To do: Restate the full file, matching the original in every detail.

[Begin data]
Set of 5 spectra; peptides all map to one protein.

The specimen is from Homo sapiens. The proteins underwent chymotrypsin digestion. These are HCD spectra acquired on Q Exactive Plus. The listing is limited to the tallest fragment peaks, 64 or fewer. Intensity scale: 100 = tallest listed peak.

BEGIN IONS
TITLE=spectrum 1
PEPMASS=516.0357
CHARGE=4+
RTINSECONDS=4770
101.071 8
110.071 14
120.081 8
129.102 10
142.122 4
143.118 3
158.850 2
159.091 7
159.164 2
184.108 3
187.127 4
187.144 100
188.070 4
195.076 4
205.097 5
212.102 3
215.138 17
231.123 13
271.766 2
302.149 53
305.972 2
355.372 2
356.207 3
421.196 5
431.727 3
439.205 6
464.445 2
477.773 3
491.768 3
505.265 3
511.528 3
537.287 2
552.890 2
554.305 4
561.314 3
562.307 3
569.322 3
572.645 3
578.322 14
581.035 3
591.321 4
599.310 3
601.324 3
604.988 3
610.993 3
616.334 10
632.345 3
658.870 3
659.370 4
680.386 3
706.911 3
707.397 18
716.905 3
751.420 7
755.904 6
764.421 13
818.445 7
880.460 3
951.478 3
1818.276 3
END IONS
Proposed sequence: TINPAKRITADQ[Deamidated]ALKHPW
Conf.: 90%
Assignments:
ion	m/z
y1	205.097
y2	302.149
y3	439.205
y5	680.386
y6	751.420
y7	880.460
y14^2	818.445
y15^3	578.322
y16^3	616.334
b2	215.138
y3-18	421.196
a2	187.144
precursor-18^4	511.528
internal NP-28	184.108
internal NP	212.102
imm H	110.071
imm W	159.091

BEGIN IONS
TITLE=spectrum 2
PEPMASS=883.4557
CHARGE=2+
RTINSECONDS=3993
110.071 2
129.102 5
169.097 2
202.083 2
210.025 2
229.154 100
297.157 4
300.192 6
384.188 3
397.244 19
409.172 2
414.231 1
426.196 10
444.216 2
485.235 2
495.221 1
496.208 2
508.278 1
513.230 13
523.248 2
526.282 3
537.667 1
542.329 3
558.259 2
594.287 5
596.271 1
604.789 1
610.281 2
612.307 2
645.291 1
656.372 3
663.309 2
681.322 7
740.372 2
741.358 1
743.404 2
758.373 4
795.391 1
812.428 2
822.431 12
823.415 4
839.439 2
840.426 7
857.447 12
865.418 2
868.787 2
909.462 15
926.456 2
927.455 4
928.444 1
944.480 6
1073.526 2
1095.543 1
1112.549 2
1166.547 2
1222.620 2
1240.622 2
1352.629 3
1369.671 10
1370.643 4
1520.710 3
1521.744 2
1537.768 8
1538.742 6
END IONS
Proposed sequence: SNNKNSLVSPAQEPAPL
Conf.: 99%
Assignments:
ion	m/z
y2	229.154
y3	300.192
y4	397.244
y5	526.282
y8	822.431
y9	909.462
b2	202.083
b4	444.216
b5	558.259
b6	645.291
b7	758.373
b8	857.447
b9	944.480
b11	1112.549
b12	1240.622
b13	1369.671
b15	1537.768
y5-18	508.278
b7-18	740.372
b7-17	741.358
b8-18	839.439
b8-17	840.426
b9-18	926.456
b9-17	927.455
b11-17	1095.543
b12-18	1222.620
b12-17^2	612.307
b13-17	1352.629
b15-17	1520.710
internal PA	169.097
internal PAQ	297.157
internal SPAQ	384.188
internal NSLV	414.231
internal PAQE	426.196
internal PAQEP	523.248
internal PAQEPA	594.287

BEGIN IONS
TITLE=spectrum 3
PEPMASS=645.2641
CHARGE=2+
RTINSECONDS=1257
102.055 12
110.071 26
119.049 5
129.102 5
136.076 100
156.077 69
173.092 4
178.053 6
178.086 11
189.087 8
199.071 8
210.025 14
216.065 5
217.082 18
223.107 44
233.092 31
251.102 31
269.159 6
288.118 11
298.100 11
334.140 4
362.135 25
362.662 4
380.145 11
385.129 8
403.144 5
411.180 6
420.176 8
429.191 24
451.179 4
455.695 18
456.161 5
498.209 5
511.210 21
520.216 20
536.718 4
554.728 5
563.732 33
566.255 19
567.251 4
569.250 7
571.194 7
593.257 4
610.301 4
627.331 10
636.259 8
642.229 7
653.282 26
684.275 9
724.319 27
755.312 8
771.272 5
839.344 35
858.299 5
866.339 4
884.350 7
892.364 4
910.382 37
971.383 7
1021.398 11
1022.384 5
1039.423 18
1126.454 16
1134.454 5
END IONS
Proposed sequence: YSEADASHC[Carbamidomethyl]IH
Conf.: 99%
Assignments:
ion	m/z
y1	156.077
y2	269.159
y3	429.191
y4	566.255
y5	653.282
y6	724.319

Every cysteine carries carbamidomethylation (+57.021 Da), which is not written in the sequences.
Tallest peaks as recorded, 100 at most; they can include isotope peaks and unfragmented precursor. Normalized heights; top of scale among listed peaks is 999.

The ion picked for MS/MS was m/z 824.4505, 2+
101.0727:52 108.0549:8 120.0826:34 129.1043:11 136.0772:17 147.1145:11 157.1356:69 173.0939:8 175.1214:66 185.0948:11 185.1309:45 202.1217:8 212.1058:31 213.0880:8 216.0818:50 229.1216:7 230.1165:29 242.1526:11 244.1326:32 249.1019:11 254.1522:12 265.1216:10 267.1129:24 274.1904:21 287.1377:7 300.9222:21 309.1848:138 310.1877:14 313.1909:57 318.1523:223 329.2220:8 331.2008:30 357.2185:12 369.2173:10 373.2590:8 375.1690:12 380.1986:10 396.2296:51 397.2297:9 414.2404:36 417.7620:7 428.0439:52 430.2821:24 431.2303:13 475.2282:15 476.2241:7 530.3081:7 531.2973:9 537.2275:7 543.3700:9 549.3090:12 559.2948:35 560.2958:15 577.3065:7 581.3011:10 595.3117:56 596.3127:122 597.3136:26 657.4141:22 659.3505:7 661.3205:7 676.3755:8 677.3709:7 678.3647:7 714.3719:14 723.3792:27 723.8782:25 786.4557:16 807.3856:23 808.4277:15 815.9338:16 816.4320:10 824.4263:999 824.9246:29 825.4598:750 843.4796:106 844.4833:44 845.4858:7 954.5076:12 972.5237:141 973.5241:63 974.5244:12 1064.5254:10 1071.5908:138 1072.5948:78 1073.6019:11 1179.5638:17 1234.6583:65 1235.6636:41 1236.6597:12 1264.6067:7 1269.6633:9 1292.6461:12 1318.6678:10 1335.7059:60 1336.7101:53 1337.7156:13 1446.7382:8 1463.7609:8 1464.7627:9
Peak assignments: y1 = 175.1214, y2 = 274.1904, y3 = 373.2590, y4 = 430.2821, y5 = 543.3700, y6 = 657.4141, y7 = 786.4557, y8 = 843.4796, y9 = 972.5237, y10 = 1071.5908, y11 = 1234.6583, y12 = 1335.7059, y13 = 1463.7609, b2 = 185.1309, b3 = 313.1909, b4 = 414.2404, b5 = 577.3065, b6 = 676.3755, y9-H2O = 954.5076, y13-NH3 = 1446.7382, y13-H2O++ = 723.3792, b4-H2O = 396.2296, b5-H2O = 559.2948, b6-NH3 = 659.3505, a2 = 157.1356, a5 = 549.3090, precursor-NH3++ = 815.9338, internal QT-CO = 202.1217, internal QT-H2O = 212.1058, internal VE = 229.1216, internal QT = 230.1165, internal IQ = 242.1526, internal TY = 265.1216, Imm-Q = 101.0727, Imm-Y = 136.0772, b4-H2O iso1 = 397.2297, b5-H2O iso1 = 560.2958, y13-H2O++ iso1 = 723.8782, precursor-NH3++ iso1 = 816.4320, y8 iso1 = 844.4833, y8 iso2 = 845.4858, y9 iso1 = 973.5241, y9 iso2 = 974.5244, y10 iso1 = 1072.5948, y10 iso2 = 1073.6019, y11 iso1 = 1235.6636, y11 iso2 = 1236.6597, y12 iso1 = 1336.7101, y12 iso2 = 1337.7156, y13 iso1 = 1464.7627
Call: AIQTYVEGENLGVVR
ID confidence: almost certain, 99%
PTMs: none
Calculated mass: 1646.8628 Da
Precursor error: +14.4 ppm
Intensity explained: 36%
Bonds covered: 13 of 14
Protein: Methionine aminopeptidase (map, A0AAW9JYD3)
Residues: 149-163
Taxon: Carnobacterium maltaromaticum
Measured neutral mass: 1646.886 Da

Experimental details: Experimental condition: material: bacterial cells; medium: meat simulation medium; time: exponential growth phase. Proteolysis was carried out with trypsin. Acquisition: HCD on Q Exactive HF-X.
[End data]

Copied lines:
Set of 5 spectra; peptides all map to one protein.

The specimen is from Homo sapiens. The proteins underwent chymotrypsin digestion. These are HCD spectra acquired on Q Exactive Plus. The listing is limited to the tallest fragment peaks, 64 or fewer. Intensity scale: 100 = tallest listed peak.

BEGIN IONS
TITLE=spectrum 1
PEPMASS=516.0357
CHARGE=4+
RTINSECONDS=4770
101.071 8
110.071 14
120.081 8
129.102 10
142.122 4
143.118 3
158.850 2
159.091 7
159.164 2
184.108 3
187.127 4
187.144 100
188.070 4
195.076 4
205.097 5
212.102 3
215.138 17
231.123 13
271.766 2
302.149 53
305.972 2
355.372 2
356.207 3
421.196 5
431.727 3
439.205 6
464.445 2
477.773 3
491.768 3
505.265 3
511.528 3
537.287 2
552.890 2
554.305 4
561.314 3
562.307 3
569.322 3
572.645 3
578.322 14
581.035 3
591.321 4
599.310 3
601.324 3
604.988 3
610.993 3
616.334 10
632.345 3
658.870 3
659.370 4
680.386 3
706.911 3
707.397 18
716.905 3
751.420 7
755.904 6
764.421 13
818.445 7
880.460 3
951.478 3
1818.276 3
END IONS
Proposed sequence: TINPAKRITADQ[Deamidated]ALKHPW
Conf.: 90%
Assignments:
ion	m/z
y1	205.097
y2	302.149
y3	439.205
y5	680.386
y6	751.420
y7	880.460
y14^2	818.445
y15^3	578.322
y16^3	616.334
b2	215.138
y3-18	421.196
a2	187.144
precursor-18^4	511.528
internal NP-28	184.108
internal NP	212.102
imm H	110.071
imm W	159.091

BEGIN IONS
TITLE=spectrum 2
PEPMASS=883.4557
CHARGE=2+
RTINSECONDS=3993
110.071 2
129.102 5
169.097 2
202.083 2
210.025 2
229.154 100
297.157 4
300.192 6
384.188 3
397.244 19
409.172 2
414.231 1
426.196 10
444.216 2
485.235 2
495.221 1
496.208 2
508.278 1
513.230 13
523.248 2
526.282 3
537.667 1
542.329 3
558.259 2
594.287 5
596.271 1
604.789 1
610.281 2
612.307 2
645.291 1
656.372 3
663.309 2
681.322 7
740.372 2
741.358 1
743.404 2
758.373 4
795.391 1
812.428 2
822.431 12
823.415 4
839.439 2
840.426 7
857.447 12
865.418 2
868.787 2
909.462 15
926.456 2
927.455 4
928.444 1
944.480 6
1073.526 2
1095.543 1
1112.549 2
1166.547 2
1222.620 2
1240.622 2
1352.629 3
1369.671 10
1370.643 4
1520.710 3
1521.744 2
1537.768 8
1538.742 6
END IONS
Proposed sequence: SNNKNSLVSPAQEPAPL
Conf.: 99%
Assignments:
ion	m/z
y2	229.154
y3	300.192
y4	397.244
y5	526.282
y8	822.431
y9	909.462
b2	202.083
b4	444.216
b5	558.259
b6	645.291
b7	758.373
b8	857.447
b9	944.480
b11	1112.549
b12	1240.622
b13	1369.671
b15	1537.768
y5-18	508.278
b7-18	740.372
b7-17	741.358
b8-18	839.439
b8-17	840.426
b9-18	926.456
b9-17	927.455
b11-17	1095.543
b12-18	1222.620
b12-17^2	612.307
b13-17	1352.629
b15-17	1520.710
internal PA	169.097
internal PAQ	297.157
internal SPAQ	384.188
internal NSLV	414.231
internal PAQE	426.196
internal PAQEP	523.248
internal PAQEPA	594.287

BEGIN IONS
TITLE=spectrum 3
PEPMASS=645.2641
CHARGE=2+
RTINSECONDS=1257
102.055 12
110.071 26
119.049 5
129.102 5
136.076 100
156.077 69
173.092 4
178.053 6
178.086 11
189.087 8
199.071 8
210.025 14
216.065 5
217.082 18
223.107 44
233.092 31
251.102 31
269.159 6
288.118 11
298.100 11
334.140 4
362.135 25
362.662 4
380.145 11
385.129 8
403.144 5
411.180 6
420.176 8
429.191 24
451.179 4
455.695 18
456.161 5
498.209 5
511.210 21
520.216 20
536.718 4
554.728 5
563.732 33
566.255 19
567.251 4
569.250 7
571.194 7
593.257 4
610.301 4
627.331 10
636.259 8
642.229 7
653.282 26
684.275 9
724.319 27
755.312 8
771.272 5
839.344 35
858.299 5
866.339 4
884.350 7
892.364 4
910.382 37
971.383 7
1021.398 11
1022.384 5
1039.423 18
1126.454 16
1134.454 5
END IONS
Proposed sequence: YSEADASHC[Carbamidomethyl]IH
Conf.: 99%
Assignments:
ion	m/z
y1	156.077
y2	269.159
y3	429.191
y4	566.255
y5	653.282
y6	724.319

Every cysteine carries carbamidomethylation (+57.021 Da), which is not written in the sequences.
Tallest peaks as recorded, 100 at most; they can include isotope peaks and unfragmented precursor. Normalized heights; top of scale among listed peaks is 999.

The ion picked for MS/MS was m/z 824.4505, 2+
101.0727:52 108.0549:8 120.0826:34 129.1043:11 136.0772:17 147.1145:11 157.1356:69 173.0939:8 175.1214:66 185.0948:11 185.1309:45 202.1217:8 212.1058:31 213.0880:8 216.0818:50 229.1216:7 230.1165:29 242.1526:11 244.1326:32 249.1019:11 254.1522:12 265.1216:10 267.1129:24 274.1904:21 287.1377:7 300.9222:21 309.1848:138 310.1877:14 313.1909:57 318.1523:223 329.2220:8 331.2008:30 357.2185:12 369.2173:10 373.2590:8 375.1690:12 380.1986:10 396.2296:51 397.2297:9 414.2404:36 417.7620:7 428.0439:52 430.2821:24 431.2303:13 475.2282:15 476.2241:7 530.3081:7 531.2973:9 537.2275:7 543.3700:9 549.3090:12 559.2948:35 560.2958:15 577.3065:7 581.3011:10 595.3117:56 596.3127:122 597.3136:26 657.4141:22 659.3505:7 661.3205:7 676.3755:8 677.3709:7 678.3647:7 714.3719:14 723.3792:27 723.8782:25 786.4557:16 807.3856:23 808.4277:15 815.9338:16 816.4320:10 824.4263:999 824.9246:29 825.4598:750 843.4796:106 844.4833:44 845.4858:7 954.5076:12 972.5237:141 973.5241:63 974.5244:12 1064.5254:10 1071.5908:138 1072.5948:78 1073.6019:11 1179.5638:17 1234.6583:65 1235.6636:41 1236.6597:12 1264.6067:7 1269.6633:9 1292.6461:12 1318.6678:10 1335.7059:60 1336.7101:53 1337.7156:13 1446.7382:8 1463.7609:8 1464.7627:9
Peak assignments: y1 = 175.1214, y2 = 274.1904, y3 = 373.2590, y4 = 430.2821, y5 = 543.3700, y6 = 657.4141, y7 = 786.4557, y8 = 843.4796, y9 = 972.5237, y10 = 1071.5908, y11 = 1234.6583, y12 = 1335.7059, y13 = 1463.7609, b2 = 185.1309, b3 = 313.1909, b4 = 414.2404, b5 = 577.3065, b6 = 676.3755, y9-H2O = 954.5076, y13-NH3 = 1446.7382, y13-H2O++ = 723.3792, b4-H2O = 396.2296, b5-H2O = 559.2948, b6-NH3 = 659.3505, a2 = 157.1356, a5 = 549.3090, precursor-NH3++ = 815.9338, internal QT-CO = 202.1217, internal QT-H2O = 212.1058, internal VE = 229.1216, internal QT = 230.1165, internal IQ = 242.1526, internal TY = 265.1216, Imm-Q = 101.0727, Imm-Y = 136.0772, b4-H2O iso1 = 397.2297, b5-H2O iso1 = 560.2958, y13-H2O++ iso1 = 723.8782, precursor-NH3++ iso1 = 816.4320, y8 iso1 = 844.4833, y8 iso2 = 845.4858, y9 iso1 = 973.5241, y9 iso2 = 974.5244, y10 iso1 = 1072.5948, y10 iso2 = 1073.6019, y11 iso1 = 1235.6636, y11 iso2 = 1236.6597, y12 iso1 = 1336.7101, y12 iso2 = 1337.7156, y13 iso1 = 1464.7627
Call: AIQTYVEGENLGVVR
ID confidence: almost certain, 99%
PTMs: none
Calculated mass: 1646.8628 Da
Precursor error: +14.4 ppm
Intensity explained: 36%
Bonds covered: 13 of 14
Protein: Methionine aminopeptidase (map, A0AAW9JYD3)
Residues: 149-163
Taxon: Carnobacterium maltaromaticum
Measured neutral mass: 1646.886 Da

Experimental details: Experimental condition: material: bacterial cells; medium: meat simulation medium; time: exponential growth phase. Proteolysis was carried out with trypsin. Acquisition: HCD on Q Exactive HF-X.